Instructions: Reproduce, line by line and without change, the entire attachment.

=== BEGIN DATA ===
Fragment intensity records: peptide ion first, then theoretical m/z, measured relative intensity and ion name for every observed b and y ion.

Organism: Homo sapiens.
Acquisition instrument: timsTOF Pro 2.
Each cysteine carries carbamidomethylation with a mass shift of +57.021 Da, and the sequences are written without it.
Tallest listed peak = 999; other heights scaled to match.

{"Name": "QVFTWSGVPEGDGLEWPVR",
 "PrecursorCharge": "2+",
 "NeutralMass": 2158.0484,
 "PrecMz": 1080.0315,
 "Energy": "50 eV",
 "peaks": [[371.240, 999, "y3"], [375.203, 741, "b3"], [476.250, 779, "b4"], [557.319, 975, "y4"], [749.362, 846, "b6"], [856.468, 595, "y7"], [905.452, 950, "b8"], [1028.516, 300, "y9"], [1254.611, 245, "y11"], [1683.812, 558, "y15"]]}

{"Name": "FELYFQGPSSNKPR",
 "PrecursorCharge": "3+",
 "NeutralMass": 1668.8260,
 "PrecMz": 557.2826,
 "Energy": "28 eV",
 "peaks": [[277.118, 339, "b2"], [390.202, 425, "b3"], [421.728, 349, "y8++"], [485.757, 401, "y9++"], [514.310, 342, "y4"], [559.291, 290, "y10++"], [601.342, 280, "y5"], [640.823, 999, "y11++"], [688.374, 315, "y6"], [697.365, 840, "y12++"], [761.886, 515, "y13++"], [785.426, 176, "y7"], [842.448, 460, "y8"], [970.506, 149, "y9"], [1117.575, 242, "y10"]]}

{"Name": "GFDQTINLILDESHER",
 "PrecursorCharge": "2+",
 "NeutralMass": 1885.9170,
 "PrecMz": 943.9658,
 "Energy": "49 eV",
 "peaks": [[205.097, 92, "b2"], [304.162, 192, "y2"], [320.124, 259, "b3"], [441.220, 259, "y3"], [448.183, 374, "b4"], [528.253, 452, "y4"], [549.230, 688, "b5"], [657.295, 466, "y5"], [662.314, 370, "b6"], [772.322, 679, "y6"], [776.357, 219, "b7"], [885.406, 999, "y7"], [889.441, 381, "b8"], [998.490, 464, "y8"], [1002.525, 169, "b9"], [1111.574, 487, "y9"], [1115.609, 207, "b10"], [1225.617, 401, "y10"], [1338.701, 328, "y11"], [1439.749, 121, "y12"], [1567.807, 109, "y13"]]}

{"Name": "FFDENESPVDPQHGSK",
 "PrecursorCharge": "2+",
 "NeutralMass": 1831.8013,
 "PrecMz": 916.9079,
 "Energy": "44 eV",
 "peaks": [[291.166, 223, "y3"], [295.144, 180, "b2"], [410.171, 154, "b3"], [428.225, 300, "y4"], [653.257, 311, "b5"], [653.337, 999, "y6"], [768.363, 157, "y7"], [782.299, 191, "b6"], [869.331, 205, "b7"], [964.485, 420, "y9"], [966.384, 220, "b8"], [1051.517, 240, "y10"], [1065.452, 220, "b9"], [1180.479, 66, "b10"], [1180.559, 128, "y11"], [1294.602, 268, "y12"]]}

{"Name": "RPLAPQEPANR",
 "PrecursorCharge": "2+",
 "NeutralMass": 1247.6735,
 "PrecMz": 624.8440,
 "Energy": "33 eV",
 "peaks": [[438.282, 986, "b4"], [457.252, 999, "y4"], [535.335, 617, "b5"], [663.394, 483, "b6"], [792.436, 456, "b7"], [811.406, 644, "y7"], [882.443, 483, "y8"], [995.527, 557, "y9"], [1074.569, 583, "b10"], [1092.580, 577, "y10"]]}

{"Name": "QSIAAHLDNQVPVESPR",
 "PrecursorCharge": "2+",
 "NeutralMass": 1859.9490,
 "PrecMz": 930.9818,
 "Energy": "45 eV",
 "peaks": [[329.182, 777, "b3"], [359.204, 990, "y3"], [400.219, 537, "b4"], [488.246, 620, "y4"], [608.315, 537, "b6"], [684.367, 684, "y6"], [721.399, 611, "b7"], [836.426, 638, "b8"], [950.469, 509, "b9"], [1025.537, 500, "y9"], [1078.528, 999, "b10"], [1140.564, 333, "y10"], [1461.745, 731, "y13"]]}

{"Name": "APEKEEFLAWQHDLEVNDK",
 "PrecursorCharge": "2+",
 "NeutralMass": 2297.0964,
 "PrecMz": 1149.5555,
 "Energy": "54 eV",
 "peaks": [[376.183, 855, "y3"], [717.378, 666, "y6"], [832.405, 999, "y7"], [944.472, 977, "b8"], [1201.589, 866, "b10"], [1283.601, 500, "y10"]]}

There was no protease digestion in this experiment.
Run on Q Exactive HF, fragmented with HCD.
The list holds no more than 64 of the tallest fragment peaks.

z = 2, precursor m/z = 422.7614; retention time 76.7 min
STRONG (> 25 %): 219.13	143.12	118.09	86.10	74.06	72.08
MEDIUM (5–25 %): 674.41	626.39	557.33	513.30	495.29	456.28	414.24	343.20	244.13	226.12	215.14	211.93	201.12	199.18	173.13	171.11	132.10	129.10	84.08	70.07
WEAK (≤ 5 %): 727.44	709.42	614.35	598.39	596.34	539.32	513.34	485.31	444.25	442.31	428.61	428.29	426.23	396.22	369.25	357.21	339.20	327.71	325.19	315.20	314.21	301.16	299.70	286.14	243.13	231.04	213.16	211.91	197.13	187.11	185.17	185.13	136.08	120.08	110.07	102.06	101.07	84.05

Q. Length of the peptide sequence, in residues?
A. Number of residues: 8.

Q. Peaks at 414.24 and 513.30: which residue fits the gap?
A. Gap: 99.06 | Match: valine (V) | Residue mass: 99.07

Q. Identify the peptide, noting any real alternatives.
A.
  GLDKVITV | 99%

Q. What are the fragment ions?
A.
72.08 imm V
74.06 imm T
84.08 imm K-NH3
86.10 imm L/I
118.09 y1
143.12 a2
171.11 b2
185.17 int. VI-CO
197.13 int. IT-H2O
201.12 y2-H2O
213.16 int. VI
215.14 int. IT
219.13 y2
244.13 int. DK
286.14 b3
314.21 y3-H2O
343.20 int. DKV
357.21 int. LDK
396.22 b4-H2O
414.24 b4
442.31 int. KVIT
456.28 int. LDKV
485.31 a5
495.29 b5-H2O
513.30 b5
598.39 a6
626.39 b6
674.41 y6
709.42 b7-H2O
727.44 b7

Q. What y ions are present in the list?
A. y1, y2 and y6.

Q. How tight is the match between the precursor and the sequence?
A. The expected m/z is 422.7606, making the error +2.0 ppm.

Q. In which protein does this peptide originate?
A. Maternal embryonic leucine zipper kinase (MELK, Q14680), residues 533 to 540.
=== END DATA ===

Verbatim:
Fragment intensity records: peptide ion first, then theoretical m/z, measured relative intensity and ion name for every observed b and y ion.

Organism: Homo sapiens.
Acquisition instrument: timsTOF Pro 2.
Each cysteine carries carbamidomethylation with a mass shift of +57.021 Da, and the sequences are written without it.
Tallest listed peak = 999; other heights scaled to match.

{"Name": "QVFTWSGVPEGDGLEWPVR",
 "PrecursorCharge": "2+",
 "NeutralMass": 2158.0484,
 "PrecMz": 1080.0315,
 "Energy": "50 eV",
 "peaks": [[371.240, 999, "y3"], [375.203, 741, "b3"], [476.250, 779, "b4"], [557.319, 975, "y4"], [749.362, 846, "b6"], [856.468, 595, "y7"], [905.452, 950, "b8"], [1028.516, 300, "y9"], [1254.611, 245, "y11"], [1683.812, 558, "y15"]]}

{"Name": "FELYFQGPSSNKPR",
 "PrecursorCharge": "3+",
 "NeutralMass": 1668.8260,
 "PrecMz": 557.2826,
 "Energy": "28 eV",
 "peaks": [[277.118, 339, "b2"], [390.202, 425, "b3"], [421.728, 349, "y8++"], [485.757, 401, "y9++"], [514.310, 342, "y4"], [559.291, 290, "y10++"], [601.342, 280, "y5"], [640.823, 999, "y11++"], [688.374, 315, "y6"], [697.365, 840, "y12++"], [761.886, 515, "y13++"], [785.426, 176, "y7"], [842.448, 460, "y8"], [970.506, 149, "y9"], [1117.575, 242, "y10"]]}

{"Name": "GFDQTINLILDESHER",
 "PrecursorCharge": "2+",
 "NeutralMass": 1885.9170,
 "PrecMz": 943.9658,
 "Energy": "49 eV",
 "peaks": [[205.097, 92, "b2"], [304.162, 192, "y2"], [320.124, 259, "b3"], [441.220, 259, "y3"], [448.183, 374, "b4"], [528.253, 452, "y4"], [549.230, 688, "b5"], [657.295, 466, "y5"], [662.314, 370, "b6"], [772.322, 679, "y6"], [776.357, 219, "b7"], [885.406, 999, "y7"], [889.441, 381, "b8"], [998.490, 464, "y8"], [1002.525, 169, "b9"], [1111.574, 487, "y9"], [1115.609, 207, "b10"], [1225.617, 401, "y10"], [1338.701, 328, "y11"], [1439.749, 121, "y12"], [1567.807, 109, "y13"]]}

{"Name": "FFDENESPVDPQHGSK",
 "PrecursorCharge": "2+",
 "NeutralMass": 1831.8013,
 "PrecMz": 916.9079,
 "Energy": "44 eV",
 "peaks": [[291.166, 223, "y3"], [295.144, 180, "b2"], [410.171, 154, "b3"], [428.225, 300, "y4"], [653.257, 311, "b5"], [653.337, 999, "y6"], [768.363, 157, "y7"], [782.299, 191, "b6"], [869.331, 205, "b7"], [964.485, 420, "y9"], [966.384, 220, "b8"], [1051.517, 240, "y10"], [1065.452, 220, "b9"], [1180.479, 66, "b10"], [1180.559, 128, "y11"], [1294.602, 268, "y12"]]}

{"Name": "RPLAPQEPANR",
 "PrecursorCharge": "2+",
 "NeutralMass": 1247.6735,
 "PrecMz": 624.8440,
 "Energy": "33 eV",
 "peaks": [[438.282, 986, "b4"], [457.252, 999, "y4"], [535.335, 617, "b5"], [663.394, 483, "b6"], [792.436, 456, "b7"], [811.406, 644, "y7"], [882.443, 483, "y8"], [995.527, 557, "y9"], [1074.569, 583, "b10"], [1092.580, 577, "y10"]]}

{"Name": "QSIAAHLDNQVPVESPR",
 "PrecursorCharge": "2+",
 "NeutralMass": 1859.9490,
 "PrecMz": 930.9818,
 "Energy": "45 eV",
 "peaks": [[329.182, 777, "b3"], [359.204, 990, "y3"], [400.219, 537, "b4"], [488.246, 620, "y4"], [608.315, 537, "b6"], [684.367, 684, "y6"], [721.399, 611, "b7"], [836.426, 638, "b8"], [950.469, 509, "b9"], [1025.537, 500, "y9"], [1078.528, 999, "b10"], [1140.564, 333, "y10"], [1461.745, 731, "y13"]]}

{"Name": "APEKEEFLAWQHDLEVNDK",
 "PrecursorCharge": "2+",
 "NeutralMass": 2297.0964,
 "PrecMz": 1149.5555,
 "Energy": "54 eV",
 "peaks": [[376.183, 855, "y3"], [717.378, 666, "y6"], [832.405, 999, "y7"], [944.472, 977, "b8"], [1201.589, 866, "b10"], [1283.601, 500, "y10"]]}

There was no protease digestion in this experiment.
Run on Q Exactive HF, fragmented with HCD.
The list holds no more than 64 of the tallest fragment peaks.

z = 2, precursor m/z = 422.7614; retention time 76.7 min
STRONG (> 25 %): 219.13	143.12	118.09	86.10	74.06	72.08
MEDIUM (5–25 %): 674.41	626.39	557.33	513.30	495.29	456.28	414.24	343.20	244.13	226.12	215.14	211.93	201.12	199.18	173.13	171.11	132.10	129.10	84.08	70.07
WEAK (≤ 5 %): 727.44	709.42	614.35	598.39	596.34	539.32	513.34	485.31	444.25	442.31	428.61	428.29	426.23	396.22	369.25	357.21	339.20	327.71	325.19	315.20	314.21	301.16	299.70	286.14	243.13	231.04	213.16	211.91	197.13	187.11	185.17	185.13	136.08	120.08	110.07	102.06	101.07	84.05

Q. Length of the peptide sequence, in residues?
A. Number of residues: 8.

Q. Peaks at 414.24 and 513.30: which residue fits the gap?
A. Gap: 99.06 | Match: valine (V) | Residue mass: 99.07

Q. Identify the peptide, noting any real alternatives.
A.
  GLDKVITV | 99%

Q. What are the fragment ions?
A.
72.08 imm V
74.06 imm T
84.08 imm K-NH3
86.10 imm L/I
118.09 y1
143.12 a2
171.11 b2
185.17 int. VI-CO
197.13 int. IT-H2O
201.12 y2-H2O
213.16 int. VI
215.14 int. IT
219.13 y2
244.13 int. DK
286.14 b3
314.21 y3-H2O
343.20 int. DKV
357.21 int. LDK
396.22 b4-H2O
414.24 b4
442.31 int. KVIT
456.28 int. LDKV
485.31 a5
495.29 b5-H2O
513.30 b5
598.39 a6
626.39 b6
674.41 y6
709.42 b7-H2O
727.44 b7

Q. What y ions are present in the list?
A. y1, y2 and y6.

Q. How tight is the match between the precursor and the sequence?
A. The expected m/z is 422.7606, making the error +2.0 ppm.

Q. In which protein does this peptide originate?
A. Maternal embryonic leucine zipper kinase (MELK, Q14680), residues 533 to 540.